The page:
This book tackles a difficult and timely topic based on a true event that occurred in Canada in 2010 with the arrival of a ship from Sri Lanka carrying nearly 500 refugees seeking asylum. This is an important story reflecting on an issue that is front and center right now in countries across the world. Through three alternating narratives, Sharon Bala gives us a view of the complexity of it all - the process, the red tape of the system, the politics, the emotional and gut wrenchi
Diane S ☔
Jan 03, 2018 rated it really liked it
Shelves: 2018-read
3.5 The refugee crisis has been prominent in many of our countries, the concern for safety of the current citizens, versus those who are looking for a safe place to land and start over. In this book a ship of Sri Lankan refugees , over five hundred, some women and children, but mainly men, seek sanctuary in Canada. How to rate a book with such a strong political message, where one learns so much about the process these refugees go through when entering a foreign country, and one that does such a ...more
Jennifer ~ TarHeelReader
Jan 03, 2019 rated it really liked it
Shelves: hard-soft-copy
3.75 stars!

Mahindan is a young father of a six-year-old son who boards a ship with fellow refugees fleeing Sri Lanka’s civil war. They land in Vancouver thinking they are headed to a better life, but they are quickly put in a detention center. There is speculation that there are violent people among the masses responsible for suicide attacks.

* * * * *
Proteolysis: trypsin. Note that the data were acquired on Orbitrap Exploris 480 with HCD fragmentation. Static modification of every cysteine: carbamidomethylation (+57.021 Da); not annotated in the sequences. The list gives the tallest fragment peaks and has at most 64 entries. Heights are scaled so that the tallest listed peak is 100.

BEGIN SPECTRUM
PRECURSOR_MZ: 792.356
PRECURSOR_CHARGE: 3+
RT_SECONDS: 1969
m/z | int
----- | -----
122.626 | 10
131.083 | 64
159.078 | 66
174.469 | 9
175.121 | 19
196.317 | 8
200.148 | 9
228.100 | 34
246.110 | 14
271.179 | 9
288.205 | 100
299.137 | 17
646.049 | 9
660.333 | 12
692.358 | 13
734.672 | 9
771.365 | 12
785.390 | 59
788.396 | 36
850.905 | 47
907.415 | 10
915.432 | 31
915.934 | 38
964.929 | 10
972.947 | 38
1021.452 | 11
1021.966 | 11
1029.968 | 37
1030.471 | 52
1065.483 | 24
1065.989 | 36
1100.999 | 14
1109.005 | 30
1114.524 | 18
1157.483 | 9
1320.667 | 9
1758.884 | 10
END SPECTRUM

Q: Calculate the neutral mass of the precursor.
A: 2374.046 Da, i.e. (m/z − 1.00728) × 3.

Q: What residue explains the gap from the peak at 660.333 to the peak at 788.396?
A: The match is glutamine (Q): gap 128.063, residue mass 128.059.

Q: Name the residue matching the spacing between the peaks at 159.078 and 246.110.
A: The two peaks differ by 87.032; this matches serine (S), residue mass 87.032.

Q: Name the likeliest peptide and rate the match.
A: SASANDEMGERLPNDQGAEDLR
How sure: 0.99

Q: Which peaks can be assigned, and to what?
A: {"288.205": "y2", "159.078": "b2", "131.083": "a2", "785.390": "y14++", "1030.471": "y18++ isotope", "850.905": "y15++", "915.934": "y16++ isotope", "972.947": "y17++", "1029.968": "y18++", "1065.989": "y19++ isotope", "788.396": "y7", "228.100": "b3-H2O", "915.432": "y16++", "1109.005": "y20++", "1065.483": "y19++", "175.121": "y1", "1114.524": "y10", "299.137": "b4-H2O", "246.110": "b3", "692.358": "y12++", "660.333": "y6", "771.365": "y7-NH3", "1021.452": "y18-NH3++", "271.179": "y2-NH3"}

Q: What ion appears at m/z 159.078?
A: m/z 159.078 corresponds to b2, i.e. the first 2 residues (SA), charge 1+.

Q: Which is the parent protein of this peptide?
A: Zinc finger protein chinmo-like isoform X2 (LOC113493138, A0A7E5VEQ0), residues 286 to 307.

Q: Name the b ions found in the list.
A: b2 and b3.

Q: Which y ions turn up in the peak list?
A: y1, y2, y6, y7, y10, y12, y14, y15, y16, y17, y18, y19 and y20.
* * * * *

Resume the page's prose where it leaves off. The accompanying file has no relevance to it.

The interrogation of the refugees intensifies, and Mahindan worries he and his son may never have freedom due to the choices he made to get them on the shi
Jan 03, 2018 rated it really liked it
3.5 stars. There are some risks involved in writing fiction based on real events. An author may take liberties for the sake of the story, but then the liberties can be distracting to the reader... The Boat People was mostly good with some distractions.

The Boat People is based on the real story of a boat arriving on the shores of British Columbia in 2010 with around 500 Sri Lankans seeking refugee status: https://en.m.wikipedia.org/wiki/MV_Su.... Bala has built a novel around this event by focusi
Kai Spellmeier
Apr 11, 2018 rated it really liked it
Shelves: owned
“Hope was a dangerous thing to lose.”